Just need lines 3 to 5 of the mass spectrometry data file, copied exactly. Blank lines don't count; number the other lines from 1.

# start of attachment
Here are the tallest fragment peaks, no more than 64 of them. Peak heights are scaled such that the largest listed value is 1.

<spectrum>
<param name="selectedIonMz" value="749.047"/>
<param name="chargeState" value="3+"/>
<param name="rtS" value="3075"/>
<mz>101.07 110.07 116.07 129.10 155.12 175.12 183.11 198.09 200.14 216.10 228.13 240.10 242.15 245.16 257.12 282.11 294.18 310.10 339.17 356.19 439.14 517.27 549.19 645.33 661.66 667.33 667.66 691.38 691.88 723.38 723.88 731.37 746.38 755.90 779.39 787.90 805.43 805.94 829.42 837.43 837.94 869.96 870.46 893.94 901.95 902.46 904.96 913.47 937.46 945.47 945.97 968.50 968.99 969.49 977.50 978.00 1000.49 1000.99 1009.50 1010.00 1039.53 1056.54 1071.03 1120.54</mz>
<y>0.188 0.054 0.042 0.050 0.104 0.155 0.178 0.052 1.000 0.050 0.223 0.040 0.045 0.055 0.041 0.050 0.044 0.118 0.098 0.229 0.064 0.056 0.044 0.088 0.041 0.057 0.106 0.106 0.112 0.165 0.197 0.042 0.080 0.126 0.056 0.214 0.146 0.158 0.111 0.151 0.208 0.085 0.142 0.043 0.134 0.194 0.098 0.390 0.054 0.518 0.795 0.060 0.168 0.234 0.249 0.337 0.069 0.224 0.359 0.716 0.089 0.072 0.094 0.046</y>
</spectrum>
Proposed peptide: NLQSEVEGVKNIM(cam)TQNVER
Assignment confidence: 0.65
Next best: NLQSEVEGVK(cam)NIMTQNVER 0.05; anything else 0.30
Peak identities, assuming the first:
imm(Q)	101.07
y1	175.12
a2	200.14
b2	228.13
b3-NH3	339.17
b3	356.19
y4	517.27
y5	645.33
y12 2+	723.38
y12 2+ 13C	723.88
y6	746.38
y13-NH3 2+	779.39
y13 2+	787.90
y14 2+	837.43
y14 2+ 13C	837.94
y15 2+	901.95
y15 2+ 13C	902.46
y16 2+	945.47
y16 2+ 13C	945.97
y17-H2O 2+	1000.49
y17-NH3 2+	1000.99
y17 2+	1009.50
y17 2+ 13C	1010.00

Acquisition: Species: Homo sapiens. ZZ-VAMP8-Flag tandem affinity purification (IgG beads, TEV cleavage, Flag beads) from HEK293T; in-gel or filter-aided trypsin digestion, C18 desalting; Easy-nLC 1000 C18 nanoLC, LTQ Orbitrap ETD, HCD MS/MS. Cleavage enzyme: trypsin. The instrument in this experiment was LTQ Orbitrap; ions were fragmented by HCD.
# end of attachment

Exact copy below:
<param name="selectedIonMz" value="749.047"/>
<param name="chargeState" value="3+"/>
<param name="rtS" value="3075"/>